Moreover, the poorer the school districts or communities, the harder it was to setup and maintain the equipment (another challenge many of us are familiar with: Don’t ask me about the fiasco that upgrading from OS X 10.6 to 10.10 entailed).

In addition, Toyama points out that there is a long history of believing that technology in and of itself will ameliorate human problems:

We were hardly the first to think our inventions would transform education. Larry Cuban, a veteran inner-city teacher and an emeritus professor at Stanford, has chronicled the technology fads of the past century. As his examples show, the idea that technology can cure the ills of society is nothing new. As early as 1913, Thomas Edison believed that ‘the motion picture is destined to revolutionize our educational system.’ Edison estimated that we only learned 2 percent of the material we read in books, but that we could absorb 100 percent of what we saw on film. He was certain that textbooks were becoming obsolete.

Oops. Radio, TV, filmstrips, overhead projectors and other technologies were heralded with similar promise. The problem is that technology is much easier than motivation, concentration, conscientiousness, and perspicacity.

Some quotes should remind you of points we’ve made. For example, Toyama says, “Measurement undoubtedly helps us verify progress. There’s a danger, though, of worshipping the measurable at the expensive of other key qualities.” That’s true of many grant proposals and is consilient with our post on why evaluations are hard to do. Measuring what’s easy to measure is usually much easier than measuring what matters, and funding authorities rarely care in a deep way about the latter.

In his chapter on “Nurturing Change,” Toyama notes that individuals have to aspire to do more and to do better in order for a group or culture to see mass change. This is close to Robert Pirsig’s point in Lila’s Child: An Inquiry Into Quality, which extols the pleasure and importance of of craftsmanship. Defined broadly, “craftsmanship” might mean doing the best work you can regardless of who’s watching or what the expected consequences of that work might be.

Geek Heresy is not perfect. Toyama repeats the dubious calumny that the poverty rate “decreased steadily [in the United States] until 1970. Around 1970, though, the decline stopped. Since then, the poverty rate has held steady at a stubborn 12 to 13 percent [. . . .]” But the official rate is likely bogus: “If you look at income after taxes and transfers you see that the shape of American public policy has become much friendlier to the poor during this period.” Or consider this reading of the data, which finds the “Adjusted percent poor in 2013 [is] 4.8%.” This also probably jibes with what many of our older readers have actually experience: Most manufactured goods are far, far cheaper than they used to be, and official definitions of poverty rarely account for those. On a non-financial level, far more and better medical treatments are available. In 1970 there was no chickenpox or HPV vaccine, regardless of how wealthy you were.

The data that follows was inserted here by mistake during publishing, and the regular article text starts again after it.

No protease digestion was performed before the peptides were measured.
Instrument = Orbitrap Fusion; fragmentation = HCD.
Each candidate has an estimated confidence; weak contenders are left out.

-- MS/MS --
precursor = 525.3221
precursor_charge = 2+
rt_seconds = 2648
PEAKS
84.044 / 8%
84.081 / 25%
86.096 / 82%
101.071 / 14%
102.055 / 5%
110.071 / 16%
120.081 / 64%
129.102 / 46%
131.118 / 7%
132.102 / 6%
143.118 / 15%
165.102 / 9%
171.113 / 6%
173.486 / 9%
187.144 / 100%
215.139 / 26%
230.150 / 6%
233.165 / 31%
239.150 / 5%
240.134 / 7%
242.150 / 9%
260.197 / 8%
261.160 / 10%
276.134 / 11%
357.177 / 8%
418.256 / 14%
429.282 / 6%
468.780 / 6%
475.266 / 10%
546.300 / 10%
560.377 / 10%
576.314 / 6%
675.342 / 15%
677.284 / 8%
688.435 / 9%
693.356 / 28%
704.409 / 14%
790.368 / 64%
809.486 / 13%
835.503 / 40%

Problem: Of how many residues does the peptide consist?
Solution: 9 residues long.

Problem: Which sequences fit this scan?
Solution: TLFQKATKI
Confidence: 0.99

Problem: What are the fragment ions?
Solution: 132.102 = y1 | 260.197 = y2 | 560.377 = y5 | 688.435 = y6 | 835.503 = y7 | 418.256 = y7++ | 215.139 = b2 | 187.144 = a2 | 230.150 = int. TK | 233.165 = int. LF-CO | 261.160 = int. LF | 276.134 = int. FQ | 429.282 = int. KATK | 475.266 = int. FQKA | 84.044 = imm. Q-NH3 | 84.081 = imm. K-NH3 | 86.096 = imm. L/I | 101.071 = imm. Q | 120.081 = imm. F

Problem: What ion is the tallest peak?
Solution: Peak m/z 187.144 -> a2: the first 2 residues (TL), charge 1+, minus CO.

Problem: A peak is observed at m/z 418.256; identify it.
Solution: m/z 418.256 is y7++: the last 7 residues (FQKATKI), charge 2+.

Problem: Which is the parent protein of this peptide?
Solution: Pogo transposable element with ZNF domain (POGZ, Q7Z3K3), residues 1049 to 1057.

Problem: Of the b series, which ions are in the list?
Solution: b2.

The flaws in Geek Heresy are minor. The important point is that technology will not automatically solve all of our problems and that you should be wary of those who think it will. Until we understand this—and understand the history of attempting to use technology to solve all of our problems—we won’t be able to make real progress in educational achievement.

Links: The Charity-Industrial Complex, Anthony Weiner Exposed (so to speak), Conventional Wisdom Debunked, Vaccines, Work, the Workforce, and More!

* The charitable industrial complex; I find it revealing that so many people who view how charities work from the inside start to see why so much is amiss with them.

* “‘It’s a circle of hell there’s just no way out of,’ Schochet said. ‘I paid it as long as I could.’

* Why It’s Never Mattered That America’s Schools ‘Lag’ Behind Other Countries.

* We should be suing and charging parents who don’t vaccinate their kids.

* “Open All Night: America’s Car Factories,” with the most interesting quote from a grant writer’s perspective being this, about a plant in Toledo: “Of those who applied for the work, 70% were rejected, mostly because they couldn’t pass initial assessment tests, Mr. Pino said.” “Initial assessment tests” means basic reading and writing skills. Any nonprofit in Toledo that wants to run adult education or after school programs should use this quote.

* “Affordable Excellence. . . This book is a clear first choice on the Singapore health system and everyone interested in health care economics, or Singapore, should read it. It is short, clear, and to the point.” I am struck by how many people have strong opinions about healthcare without really understanding the system. Sloganeering is rampant and understanding scant. This is useful in conjunction with “The two most important numbers in American health care,” which points out that five percent of patients accounts for fifty percent of costs.